Now, I have been to this map area before, but a very long time ago. The occasion in question saw the Dearest Progenitors and I staying the night in a hotel in Doncaster. I’m not sure exactly when it was, but I think I was somewhere in the 7-9 years old range, placing it in around 2002-4. According to Mother Dearest, whom I asked in order to supplement my memories, we were in Doncaster for some Sikhism- or Punjab-related exhibition – my family are Sikhs from Punjab originally (though I’m not religious myself), my grandparents having been born there, and Father Dearest is very into learning about Sikh history and culture.

However, this trip is not memorable for the exhibition, but for something which happened in the hotel afterwards. In particular, my parents and I were eating dinner in the hotel’s restaurant, when I reported that I was feeling sick. Unfortunately, the restaurant toilets were inaccessible, so Mother Dearest quickly escorted me back towards our room. However, we weren’t quite fast enough, and just as the lift doors opened onto our floor, little me vomited, right onto the bit of floor directly out of the lift. My mother then summoned a member of hotel staff, and then, with me actually feeling a whole lot better after being sick, there followed a rather farcical situation where, while the hotel chap rushed off to find some cleaning supplies, Mother Dearest and I took up a station just behind my pool of sick, and had the job of urgently warning people not to step out as the lift doors opened, to avoid them stepping in it!

When eventually the crisis was over, Mother Dearest gave the cleaner a £5 tip for the inconvenience, for which he was very appreciative: apparently, said he, he dealt with pools of sick regularly, but it was usually from drunken people who’d just walk of and leave it without telling anyone. It was therefore refreshing for him for it to, on this occasion, be from a sick child, as well as that we were willing to take responsibility and give him a little something for his trouble!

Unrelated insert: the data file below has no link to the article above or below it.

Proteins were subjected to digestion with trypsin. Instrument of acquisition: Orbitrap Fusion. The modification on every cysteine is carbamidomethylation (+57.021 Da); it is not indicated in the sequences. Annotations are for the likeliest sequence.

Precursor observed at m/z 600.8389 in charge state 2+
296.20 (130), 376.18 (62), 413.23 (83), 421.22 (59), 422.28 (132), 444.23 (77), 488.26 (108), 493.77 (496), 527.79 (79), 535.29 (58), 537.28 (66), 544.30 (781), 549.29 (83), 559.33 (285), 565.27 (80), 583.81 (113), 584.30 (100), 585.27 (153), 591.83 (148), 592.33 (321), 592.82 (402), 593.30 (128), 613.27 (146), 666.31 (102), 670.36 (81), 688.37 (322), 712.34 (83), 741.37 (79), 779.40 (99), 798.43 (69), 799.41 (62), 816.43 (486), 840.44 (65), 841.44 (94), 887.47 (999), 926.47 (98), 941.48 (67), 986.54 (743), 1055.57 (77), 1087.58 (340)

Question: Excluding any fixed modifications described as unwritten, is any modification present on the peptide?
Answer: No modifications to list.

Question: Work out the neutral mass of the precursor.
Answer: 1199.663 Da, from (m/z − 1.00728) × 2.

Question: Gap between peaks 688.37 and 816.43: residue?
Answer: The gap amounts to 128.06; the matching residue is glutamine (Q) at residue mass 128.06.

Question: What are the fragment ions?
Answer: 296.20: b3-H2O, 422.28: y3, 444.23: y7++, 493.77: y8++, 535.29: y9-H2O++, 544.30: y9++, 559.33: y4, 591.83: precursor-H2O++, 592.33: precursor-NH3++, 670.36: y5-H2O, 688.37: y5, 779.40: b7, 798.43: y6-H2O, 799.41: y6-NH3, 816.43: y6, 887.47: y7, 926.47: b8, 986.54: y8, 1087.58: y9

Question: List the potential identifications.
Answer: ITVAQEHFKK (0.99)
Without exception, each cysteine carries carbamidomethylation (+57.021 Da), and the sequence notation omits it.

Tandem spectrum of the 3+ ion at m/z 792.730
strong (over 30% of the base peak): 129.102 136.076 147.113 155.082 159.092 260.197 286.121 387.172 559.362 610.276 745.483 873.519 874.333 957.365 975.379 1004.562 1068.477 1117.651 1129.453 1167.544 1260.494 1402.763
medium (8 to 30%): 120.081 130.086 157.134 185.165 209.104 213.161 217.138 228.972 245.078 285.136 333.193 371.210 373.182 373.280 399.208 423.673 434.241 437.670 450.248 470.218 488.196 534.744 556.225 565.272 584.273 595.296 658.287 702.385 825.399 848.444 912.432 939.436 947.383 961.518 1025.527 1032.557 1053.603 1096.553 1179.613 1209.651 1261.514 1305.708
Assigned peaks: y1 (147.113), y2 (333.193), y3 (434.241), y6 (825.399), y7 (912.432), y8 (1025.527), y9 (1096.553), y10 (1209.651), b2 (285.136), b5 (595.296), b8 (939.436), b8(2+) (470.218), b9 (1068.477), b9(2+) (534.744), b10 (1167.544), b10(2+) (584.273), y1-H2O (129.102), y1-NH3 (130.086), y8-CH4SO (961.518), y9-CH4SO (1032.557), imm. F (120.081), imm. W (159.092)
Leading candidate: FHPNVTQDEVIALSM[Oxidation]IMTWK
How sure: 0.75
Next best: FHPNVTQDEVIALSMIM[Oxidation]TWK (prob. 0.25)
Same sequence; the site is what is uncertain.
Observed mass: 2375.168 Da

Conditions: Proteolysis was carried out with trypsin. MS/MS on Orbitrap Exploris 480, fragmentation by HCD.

It was a memorable occasion, and has been brought out regularly by both me and my mother as an entertaining anecdote ever since. I wonder whether the hotel man does the same!

(As mentioned in my Ravensworth post, I also went to Doncaster at the start of my July 2018 trip to Harris and Galloway, in order to collect Millicent at the station. However, since this was exclusively transport-related, it didn’t count as a visit under The Rules.)

[1] At this time, my main job was at techspert.io, and I worked only three and a half days a week for them, leaving me Monday, Wednesday and Friday afternoons to do other things – mainly various bits of volunteering and consulting work for various groups in the effective altruism community. On this occasion, though, I’d kept my afternoon mostly free, in order to be able to do some food shopping, and then collect the other three as soon as they could get away from work! Millicent and Erithacus both worked in the Cambridge University Library, while Vesper worked, as she still does, running Cambridge’s local effective altruism group.